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Exposure Issue
Feb 6, 2012 16:15:48   #
clixpix Loc: Surprise, Arizona
 
I took the two photos at our local riparian area. They were taken about 2-3 seconds apart according to the metadata. Everything thing was the same between the two shots, but the exposures are vastly different. Any suggestions will be welcome. The camera is a Canon 50D using a 70-200 f/2.8 with a 2X extender at 1/500 sec. and ISO 400.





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Feb 6, 2012 17:02:00   #
MT Shooter Loc: Montana
 
Your framing moves slightly to the right in the second pic. Were you spot metering?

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Feb 6, 2012 17:39:03   #
clixpix Loc: Surprise, Arizona
 
I was spot metering but I tried to get the spot on the head of the egret. I agree a slight movement would pick up the dark leaves and change the exposure. Good observation and thanks for the suggestion.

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Feb 6, 2012 17:55:45   #
MT Shooter Loc: Montana
 
It doesn't take that much. Moving from cheek to beak will make a big difference, as will the brown to white areas. Looks to me like that was most likely your issue on this one.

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Feb 6, 2012 18:56:37   #
English_Wolf Loc: Near Pensacola, FL
 
The only reason is the 'spot metering' was not at the same location.

If you also shoot in raw you will quickly realize that the two are nearly identical in dynamic range but not when looked at as a JPG.

This is not a big deal and not a 'misfire' from your camera.

If you want to lock onto one setting, just take the measure and enter the settings under the M (manual) setting of your camera.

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Feb 6, 2012 20:28:21   #
Meives Loc: FORT LAUDERDALE
 
clixpix wrote:
I took the two photos at our local riparian area. They were taken about 2-3 seconds apart according to the metadata. Everything thing was the same between the two shots, but the exposures are vastly different. Any suggestions will be welcome. The camera is a Canon 50D using a 70-200 f/2.8 with a 2X extender at 1/500 sec. and ISO 400.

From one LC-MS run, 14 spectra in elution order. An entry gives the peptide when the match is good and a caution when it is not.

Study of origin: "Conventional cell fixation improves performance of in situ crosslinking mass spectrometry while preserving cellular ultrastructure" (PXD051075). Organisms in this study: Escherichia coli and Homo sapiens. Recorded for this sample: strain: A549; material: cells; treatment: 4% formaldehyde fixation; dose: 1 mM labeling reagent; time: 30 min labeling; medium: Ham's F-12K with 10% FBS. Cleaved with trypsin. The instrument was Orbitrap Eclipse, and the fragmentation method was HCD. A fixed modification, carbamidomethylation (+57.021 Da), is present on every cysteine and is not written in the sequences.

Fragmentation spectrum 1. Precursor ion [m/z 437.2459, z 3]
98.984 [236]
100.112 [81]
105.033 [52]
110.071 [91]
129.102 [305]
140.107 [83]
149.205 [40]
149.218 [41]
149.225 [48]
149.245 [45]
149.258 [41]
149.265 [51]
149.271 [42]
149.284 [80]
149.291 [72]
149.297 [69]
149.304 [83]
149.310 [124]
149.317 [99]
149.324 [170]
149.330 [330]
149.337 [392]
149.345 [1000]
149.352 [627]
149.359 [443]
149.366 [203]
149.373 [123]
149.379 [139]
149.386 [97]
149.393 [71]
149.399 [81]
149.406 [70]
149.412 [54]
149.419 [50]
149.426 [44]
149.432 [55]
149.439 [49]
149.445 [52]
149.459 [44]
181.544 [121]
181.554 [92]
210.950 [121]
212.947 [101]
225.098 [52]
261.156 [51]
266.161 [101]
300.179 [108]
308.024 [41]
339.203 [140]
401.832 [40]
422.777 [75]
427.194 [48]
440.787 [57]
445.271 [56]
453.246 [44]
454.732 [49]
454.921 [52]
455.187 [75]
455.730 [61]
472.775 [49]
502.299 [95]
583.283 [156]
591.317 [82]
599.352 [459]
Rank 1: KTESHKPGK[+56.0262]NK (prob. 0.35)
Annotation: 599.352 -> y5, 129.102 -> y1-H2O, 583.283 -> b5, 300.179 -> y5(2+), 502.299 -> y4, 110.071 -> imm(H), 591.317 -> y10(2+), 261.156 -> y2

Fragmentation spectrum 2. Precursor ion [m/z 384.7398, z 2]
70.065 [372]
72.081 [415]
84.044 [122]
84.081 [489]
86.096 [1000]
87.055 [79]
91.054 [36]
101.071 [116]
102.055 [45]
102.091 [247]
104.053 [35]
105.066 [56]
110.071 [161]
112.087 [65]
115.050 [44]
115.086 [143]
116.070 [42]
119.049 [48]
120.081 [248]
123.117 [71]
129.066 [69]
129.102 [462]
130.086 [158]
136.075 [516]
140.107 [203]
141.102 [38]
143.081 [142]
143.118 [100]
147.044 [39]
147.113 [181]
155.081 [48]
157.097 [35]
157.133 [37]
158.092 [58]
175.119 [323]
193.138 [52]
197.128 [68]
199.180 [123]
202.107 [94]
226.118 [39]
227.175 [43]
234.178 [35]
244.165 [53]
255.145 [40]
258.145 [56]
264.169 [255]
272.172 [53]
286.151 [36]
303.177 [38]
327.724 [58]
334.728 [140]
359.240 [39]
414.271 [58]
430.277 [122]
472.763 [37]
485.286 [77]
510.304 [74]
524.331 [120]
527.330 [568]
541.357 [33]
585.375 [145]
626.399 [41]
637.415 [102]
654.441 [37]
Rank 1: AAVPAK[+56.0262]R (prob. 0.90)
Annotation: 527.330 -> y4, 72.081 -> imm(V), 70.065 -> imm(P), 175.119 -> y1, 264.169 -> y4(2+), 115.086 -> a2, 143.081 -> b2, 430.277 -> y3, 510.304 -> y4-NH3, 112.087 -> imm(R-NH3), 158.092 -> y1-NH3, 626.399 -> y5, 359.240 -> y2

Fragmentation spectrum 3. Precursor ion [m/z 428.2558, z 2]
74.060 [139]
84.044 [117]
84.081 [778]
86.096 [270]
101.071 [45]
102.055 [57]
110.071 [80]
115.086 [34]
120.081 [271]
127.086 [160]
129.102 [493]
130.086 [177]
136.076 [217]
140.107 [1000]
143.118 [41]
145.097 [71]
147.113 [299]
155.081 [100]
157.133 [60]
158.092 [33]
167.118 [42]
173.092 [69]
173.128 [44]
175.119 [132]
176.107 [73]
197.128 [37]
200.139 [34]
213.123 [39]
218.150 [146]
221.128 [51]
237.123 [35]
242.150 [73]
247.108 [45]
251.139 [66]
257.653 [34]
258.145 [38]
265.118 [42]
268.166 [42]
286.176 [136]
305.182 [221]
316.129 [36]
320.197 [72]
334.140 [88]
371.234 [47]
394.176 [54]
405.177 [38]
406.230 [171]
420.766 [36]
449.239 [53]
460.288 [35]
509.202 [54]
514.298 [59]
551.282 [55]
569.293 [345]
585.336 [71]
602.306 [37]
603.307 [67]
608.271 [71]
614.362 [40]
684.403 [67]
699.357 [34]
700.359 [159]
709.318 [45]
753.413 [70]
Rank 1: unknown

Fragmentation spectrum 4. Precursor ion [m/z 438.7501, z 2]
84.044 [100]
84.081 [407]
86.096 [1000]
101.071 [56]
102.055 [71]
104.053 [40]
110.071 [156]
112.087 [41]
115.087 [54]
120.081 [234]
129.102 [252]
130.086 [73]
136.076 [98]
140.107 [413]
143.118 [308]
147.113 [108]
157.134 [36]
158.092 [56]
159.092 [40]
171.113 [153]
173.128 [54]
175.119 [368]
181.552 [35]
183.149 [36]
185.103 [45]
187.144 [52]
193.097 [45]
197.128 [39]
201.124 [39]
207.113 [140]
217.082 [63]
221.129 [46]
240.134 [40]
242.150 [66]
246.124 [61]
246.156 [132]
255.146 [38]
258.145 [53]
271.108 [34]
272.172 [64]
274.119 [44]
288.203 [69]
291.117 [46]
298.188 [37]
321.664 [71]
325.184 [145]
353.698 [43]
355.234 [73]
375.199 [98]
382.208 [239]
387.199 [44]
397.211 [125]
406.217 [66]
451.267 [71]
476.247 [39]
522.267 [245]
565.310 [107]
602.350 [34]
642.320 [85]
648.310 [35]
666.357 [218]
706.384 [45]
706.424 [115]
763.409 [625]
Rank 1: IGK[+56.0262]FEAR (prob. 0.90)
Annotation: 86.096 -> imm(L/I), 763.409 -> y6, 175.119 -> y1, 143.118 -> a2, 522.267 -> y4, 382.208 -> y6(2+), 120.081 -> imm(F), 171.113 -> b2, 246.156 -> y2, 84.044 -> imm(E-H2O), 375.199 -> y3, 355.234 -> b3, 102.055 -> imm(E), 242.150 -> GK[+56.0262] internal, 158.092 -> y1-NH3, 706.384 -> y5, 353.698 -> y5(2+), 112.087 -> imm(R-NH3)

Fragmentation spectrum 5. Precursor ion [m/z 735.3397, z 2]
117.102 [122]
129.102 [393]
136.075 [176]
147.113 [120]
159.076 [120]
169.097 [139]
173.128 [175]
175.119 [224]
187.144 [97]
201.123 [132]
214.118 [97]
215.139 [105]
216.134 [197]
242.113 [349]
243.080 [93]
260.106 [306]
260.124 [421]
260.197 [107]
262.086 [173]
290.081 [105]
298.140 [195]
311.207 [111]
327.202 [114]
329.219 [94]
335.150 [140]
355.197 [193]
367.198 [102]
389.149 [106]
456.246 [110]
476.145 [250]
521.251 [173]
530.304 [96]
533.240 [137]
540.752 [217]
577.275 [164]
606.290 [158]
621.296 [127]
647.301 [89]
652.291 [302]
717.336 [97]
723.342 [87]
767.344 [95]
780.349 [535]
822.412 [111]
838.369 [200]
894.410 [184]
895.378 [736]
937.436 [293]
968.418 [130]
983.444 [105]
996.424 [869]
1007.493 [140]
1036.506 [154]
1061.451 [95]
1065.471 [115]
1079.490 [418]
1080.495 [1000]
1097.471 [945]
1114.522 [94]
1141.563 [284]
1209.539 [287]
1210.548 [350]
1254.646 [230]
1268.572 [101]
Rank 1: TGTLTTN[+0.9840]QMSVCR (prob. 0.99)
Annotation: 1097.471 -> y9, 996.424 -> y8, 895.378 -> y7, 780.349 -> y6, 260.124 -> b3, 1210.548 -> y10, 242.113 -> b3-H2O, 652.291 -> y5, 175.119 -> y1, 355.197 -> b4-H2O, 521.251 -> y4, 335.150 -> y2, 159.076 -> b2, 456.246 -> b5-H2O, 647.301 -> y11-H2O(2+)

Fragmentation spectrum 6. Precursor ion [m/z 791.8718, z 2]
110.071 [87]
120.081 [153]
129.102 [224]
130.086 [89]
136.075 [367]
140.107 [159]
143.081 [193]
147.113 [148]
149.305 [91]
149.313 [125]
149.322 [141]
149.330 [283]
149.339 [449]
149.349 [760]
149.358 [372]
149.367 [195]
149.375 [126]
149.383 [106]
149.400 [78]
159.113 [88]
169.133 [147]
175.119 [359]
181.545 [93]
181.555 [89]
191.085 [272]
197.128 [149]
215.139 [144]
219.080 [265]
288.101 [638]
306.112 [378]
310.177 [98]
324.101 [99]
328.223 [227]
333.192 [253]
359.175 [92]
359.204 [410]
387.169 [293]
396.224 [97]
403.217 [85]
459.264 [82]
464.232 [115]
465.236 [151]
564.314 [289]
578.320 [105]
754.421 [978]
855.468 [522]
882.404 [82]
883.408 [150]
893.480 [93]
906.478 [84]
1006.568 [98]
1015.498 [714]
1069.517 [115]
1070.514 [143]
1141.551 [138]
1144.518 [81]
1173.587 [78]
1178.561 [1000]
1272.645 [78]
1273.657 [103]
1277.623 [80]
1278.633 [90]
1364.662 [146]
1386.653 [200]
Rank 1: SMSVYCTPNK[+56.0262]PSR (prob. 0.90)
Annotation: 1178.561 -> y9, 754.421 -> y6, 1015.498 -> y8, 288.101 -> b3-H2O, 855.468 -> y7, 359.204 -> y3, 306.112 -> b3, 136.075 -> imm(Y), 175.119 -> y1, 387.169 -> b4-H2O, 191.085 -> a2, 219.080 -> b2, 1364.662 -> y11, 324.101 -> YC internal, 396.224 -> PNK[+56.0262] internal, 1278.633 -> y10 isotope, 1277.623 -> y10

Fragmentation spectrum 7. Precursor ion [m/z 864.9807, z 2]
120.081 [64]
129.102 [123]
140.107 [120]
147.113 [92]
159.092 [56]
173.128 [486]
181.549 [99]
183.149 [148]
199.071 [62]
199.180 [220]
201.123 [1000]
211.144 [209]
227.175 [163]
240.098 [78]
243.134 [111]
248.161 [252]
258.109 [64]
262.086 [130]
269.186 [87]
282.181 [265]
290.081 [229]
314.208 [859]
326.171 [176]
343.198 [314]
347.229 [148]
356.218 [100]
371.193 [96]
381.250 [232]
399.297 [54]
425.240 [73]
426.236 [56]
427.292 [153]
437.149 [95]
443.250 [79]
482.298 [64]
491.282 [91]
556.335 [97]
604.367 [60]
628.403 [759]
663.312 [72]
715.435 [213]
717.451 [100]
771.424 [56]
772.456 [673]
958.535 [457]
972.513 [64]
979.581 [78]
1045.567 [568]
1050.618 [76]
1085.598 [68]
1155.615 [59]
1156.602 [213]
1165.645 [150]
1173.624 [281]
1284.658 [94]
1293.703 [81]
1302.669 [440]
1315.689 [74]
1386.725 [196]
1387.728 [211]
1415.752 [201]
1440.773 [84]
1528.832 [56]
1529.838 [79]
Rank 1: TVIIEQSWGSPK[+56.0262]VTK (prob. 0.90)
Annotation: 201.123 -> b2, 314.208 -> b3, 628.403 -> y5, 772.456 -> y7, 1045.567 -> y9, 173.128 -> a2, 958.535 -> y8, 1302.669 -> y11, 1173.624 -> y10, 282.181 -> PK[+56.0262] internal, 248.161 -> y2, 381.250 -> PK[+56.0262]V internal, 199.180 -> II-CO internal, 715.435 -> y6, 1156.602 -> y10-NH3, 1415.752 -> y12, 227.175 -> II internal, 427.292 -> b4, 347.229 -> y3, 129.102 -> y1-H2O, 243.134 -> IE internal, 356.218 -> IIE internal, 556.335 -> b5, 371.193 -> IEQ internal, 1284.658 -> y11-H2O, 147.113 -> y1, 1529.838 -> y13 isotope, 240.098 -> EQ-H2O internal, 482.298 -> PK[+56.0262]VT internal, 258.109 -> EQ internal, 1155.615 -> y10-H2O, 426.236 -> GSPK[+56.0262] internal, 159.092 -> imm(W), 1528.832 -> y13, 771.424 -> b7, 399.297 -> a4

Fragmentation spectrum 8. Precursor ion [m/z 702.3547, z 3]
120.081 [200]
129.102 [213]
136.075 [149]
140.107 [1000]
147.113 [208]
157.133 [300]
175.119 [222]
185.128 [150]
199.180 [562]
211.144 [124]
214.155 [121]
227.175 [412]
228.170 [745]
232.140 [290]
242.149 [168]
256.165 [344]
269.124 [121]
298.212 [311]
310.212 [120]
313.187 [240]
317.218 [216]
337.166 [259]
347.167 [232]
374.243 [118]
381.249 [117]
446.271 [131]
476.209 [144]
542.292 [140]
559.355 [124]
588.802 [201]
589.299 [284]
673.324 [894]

If you would post them with a download ability I could pull up all of the specs and see what happened. Can you repost them this way. Thanks David in Florida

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Feb 7, 2012 09:57:43   #
RoysJungle Loc: Ohio
 
I concur with everyone about it spot metering moving but I would suggest shooting it in manual mode with spot metering off the back of the heron since it looks pretty darn close to the color of a grey card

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Feb 7, 2012 09:58:44   #
MtnMan Loc: ID
 
The View NX2 that came with my camera has a feature that lets you turn on a little box that shows you what was used for focus.

If you don't have something like that you could take a look at the Exif data...it should show a different distance to subject if the metering point changed.

I agree that slight movement of the camera thus changing the metering spot is the likely cause. It is a good example of how a little movement can mean a lot. In this case since both were far enough away and there was bright sun the f-stop was high so DOF large so focus OK on both. I suspect this kind of thing is a frequent cause of the focus problems people report here on UHH.




clixpix wrote:
I was spot metering but I tried to get the spot on the head of the egret. I agree a slight movement would pick up the dark leaves and change the exposure. Good observation and thanks for the suggestion.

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Feb 7, 2012 10:01:39   #
docrob Loc: Durango, Colorado
 
ahhh the proverbial where is my spot metering issue. Things can get tricky sometimes. Getting into a routine might help...a kind of mental check off - "oh yeah where exactly did I spot meter?

Welcome to the experienced oppps club.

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Feb 7, 2012 14:02:00   #
clixpix Loc: Surprise, Arizona
 
David:

You reminded me about seeing the focus spot on my pictures on the computer. I looked and did find that the focus spot moved off the heron and thus made a difference in exposure between successive photos. I will be sure to check this out in all future photos and also have the camera show on the LCD where the focus spot was when while I am taking the photos. This should lessen the exposure problem. Thanks for the suggestion.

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Feb 7, 2012 14:57:46   #
MtnMan Loc: ID
 
It was Larry and you are welcome.

clixpix wrote:
David:

You reminded me about seeing the focus spot on my pictures on the computer. I looked and did find that the focus spot moved off the heron and thus made a difference in exposure between successive photos. I will be sure to check this out in all future photos and also have the camera show on the LCD where the focus spot was when while I am taking the photos. This should lessen the exposure problem. Thanks for the suggestion.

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Feb 7, 2012 15:04:15   #
clixpix Loc: Surprise, Arizona
 
So sorry Larry,---Joe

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Feb 7, 2012 21:24:59   #
julesreyesmarko Loc: Los Angeles
 
might want to use AE Lock to maintain the same exposure throughout.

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Feb 10, 2012 20:11:35   #
Scubie Loc: Brunswick Georgia
 
Seems to me, an exposure in between both of these would do it for you.....Photoshop would fix it in a second...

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